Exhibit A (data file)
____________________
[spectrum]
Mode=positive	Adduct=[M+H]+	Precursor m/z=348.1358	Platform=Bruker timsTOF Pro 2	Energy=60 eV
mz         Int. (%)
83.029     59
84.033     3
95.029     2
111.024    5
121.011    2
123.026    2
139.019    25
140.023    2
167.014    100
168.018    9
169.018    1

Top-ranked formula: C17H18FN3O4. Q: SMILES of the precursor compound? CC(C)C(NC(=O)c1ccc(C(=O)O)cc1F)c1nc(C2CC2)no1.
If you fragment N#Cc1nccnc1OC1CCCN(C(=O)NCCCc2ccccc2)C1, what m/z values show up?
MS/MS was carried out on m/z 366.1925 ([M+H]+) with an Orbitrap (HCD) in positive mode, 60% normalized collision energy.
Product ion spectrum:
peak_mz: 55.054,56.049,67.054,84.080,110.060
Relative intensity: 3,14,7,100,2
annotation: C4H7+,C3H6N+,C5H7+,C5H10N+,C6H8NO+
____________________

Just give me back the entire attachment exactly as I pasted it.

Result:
[spectrum]
Mode=positive	Adduct=[M+H]+	Precursor m/z=348.1358	Platform=Bruker timsTOF Pro 2	Energy=60 eV
mz         Int. (%)
83.029     59
84.033     3
95.029     2
111.024    5
121.011    2
123.026    2
139.019    25
140.023    2
167.014    100
168.018    9
169.018    1

Top-ranked formula: C17H18FN3O4. Q: SMILES of the precursor compound? CC(C)C(NC(=O)c1ccc(C(=O)O)cc1F)c1nc(C2CC2)no1.
If you fragment N#Cc1nccnc1OC1CCCN(C(=O)NCCCc2ccccc2)C1, what m/z values show up?
MS/MS was carried out on m/z 366.1925 ([M+H]+) with an Orbitrap (HCD) in positive mode, 60% normalized collision energy.
Product ion spectrum:
peak_mz: 55.054,56.049,67.054,84.080,110.060
Relative intensity: 3,14,7,100,2
annotation: C4H7+,C3H6N+,C5H7+,C5H10N+,C6H8NO+